Certain portions of EB-5 visa will expire at the end of this month.
By Raif Karerat
Certain portions of the EB-5 visa program for foreigners, to expedite Green Cards in exchange for investment in projects in the US, are slated to expire on September 30, and critics are arguing one of the most ire-inducing provisions should just be let go.
Congress implemented the EB-5 program as part of an overarching overhaul of immigration policy in 1990. Initially, the visa was only for direct investors who spent $1 million and created 10 jobs, and a separate provision allowed people investing in rural or high-unemployment areas to spend just $500,000.
However, applications were sluggish, so in 1992, Congress decided to also allow private entities to apply to be “regional centers,” which essentially pool foreign investors’ money.
According to The Atlantic, it is the regional centers that have created so much controversy for the EB-5 program:
When it changed the law, Congress allowed regional centers to count the number of indirect jobs their project might create, rather than just direct jobs. So rather than a foreign investor saying he was going to open a factory and employ 15 people directly, a foreign investor could say he was investing in a construction project that would create jobs in a restaurant down the street that might serve construction workers. Now, about 95 percent of EB-5 visas are awarded through regional-center programs, rather than through direct jobs.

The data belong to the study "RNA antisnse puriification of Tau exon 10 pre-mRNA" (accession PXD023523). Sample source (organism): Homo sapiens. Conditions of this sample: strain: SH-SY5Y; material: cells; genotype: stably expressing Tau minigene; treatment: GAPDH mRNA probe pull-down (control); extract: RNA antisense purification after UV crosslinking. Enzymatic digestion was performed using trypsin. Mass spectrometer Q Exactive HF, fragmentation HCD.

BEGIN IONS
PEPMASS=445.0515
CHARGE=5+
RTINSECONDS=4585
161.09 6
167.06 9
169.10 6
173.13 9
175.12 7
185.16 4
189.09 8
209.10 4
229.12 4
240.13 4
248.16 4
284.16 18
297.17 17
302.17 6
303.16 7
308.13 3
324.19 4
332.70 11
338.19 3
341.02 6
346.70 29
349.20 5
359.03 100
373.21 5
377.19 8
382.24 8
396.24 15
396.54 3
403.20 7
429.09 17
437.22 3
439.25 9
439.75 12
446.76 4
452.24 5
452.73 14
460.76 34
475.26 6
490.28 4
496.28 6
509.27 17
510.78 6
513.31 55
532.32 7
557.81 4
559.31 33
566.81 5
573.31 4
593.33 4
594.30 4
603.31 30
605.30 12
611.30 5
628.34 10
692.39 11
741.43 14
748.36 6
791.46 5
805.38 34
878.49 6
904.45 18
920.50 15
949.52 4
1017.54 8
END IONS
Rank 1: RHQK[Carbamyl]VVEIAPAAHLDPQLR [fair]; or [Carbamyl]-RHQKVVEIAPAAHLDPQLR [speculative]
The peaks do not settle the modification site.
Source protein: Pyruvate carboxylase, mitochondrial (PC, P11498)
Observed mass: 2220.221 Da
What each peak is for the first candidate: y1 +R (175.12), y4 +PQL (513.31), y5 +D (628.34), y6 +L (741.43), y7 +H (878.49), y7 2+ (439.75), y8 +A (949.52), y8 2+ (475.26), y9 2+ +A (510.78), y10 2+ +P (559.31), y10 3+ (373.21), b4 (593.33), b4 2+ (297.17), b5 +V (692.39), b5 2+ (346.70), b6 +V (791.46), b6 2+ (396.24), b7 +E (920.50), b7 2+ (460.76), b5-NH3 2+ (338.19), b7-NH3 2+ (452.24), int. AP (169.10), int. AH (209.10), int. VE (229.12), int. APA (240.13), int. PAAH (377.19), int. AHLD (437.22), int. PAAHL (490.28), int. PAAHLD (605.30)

A group called the More American Jobs Alliance (MAJA) is one of the critics of regional centers who is advocating for their dissolution.
“There are more than enough direct-job projects in the country to take up the annual quota of EB-5 visas,” MAJA argued in a paid advertisement in The Wall Street Journal.
“The indirect jobs are just not tangible,” Ron Rohde, the group’s secretary-general, told The Atlantic. By contrast, in direct-job programs, he explained that there are “ten names, ten Social Security numbers, and that is who is getting the benefit.”
Foreign interest in the EB-5 program has exploded over the past few years. Applications were lackluster until the recession, according to Steve Yale-Loehr, an immigration lawyer at Miller Mayer and a professor of immigration law at Cornell Law School. However, when financing for construction projects was tough to locate domestically, some developers started to look overseas for funding.
There were only 700 visas issued in 2007; in 2014, for the first time ever, the program reached its quota of 10,000 visas through the EB-5 program and had to stop accepting applications altogether. The quota was reached yet again this year.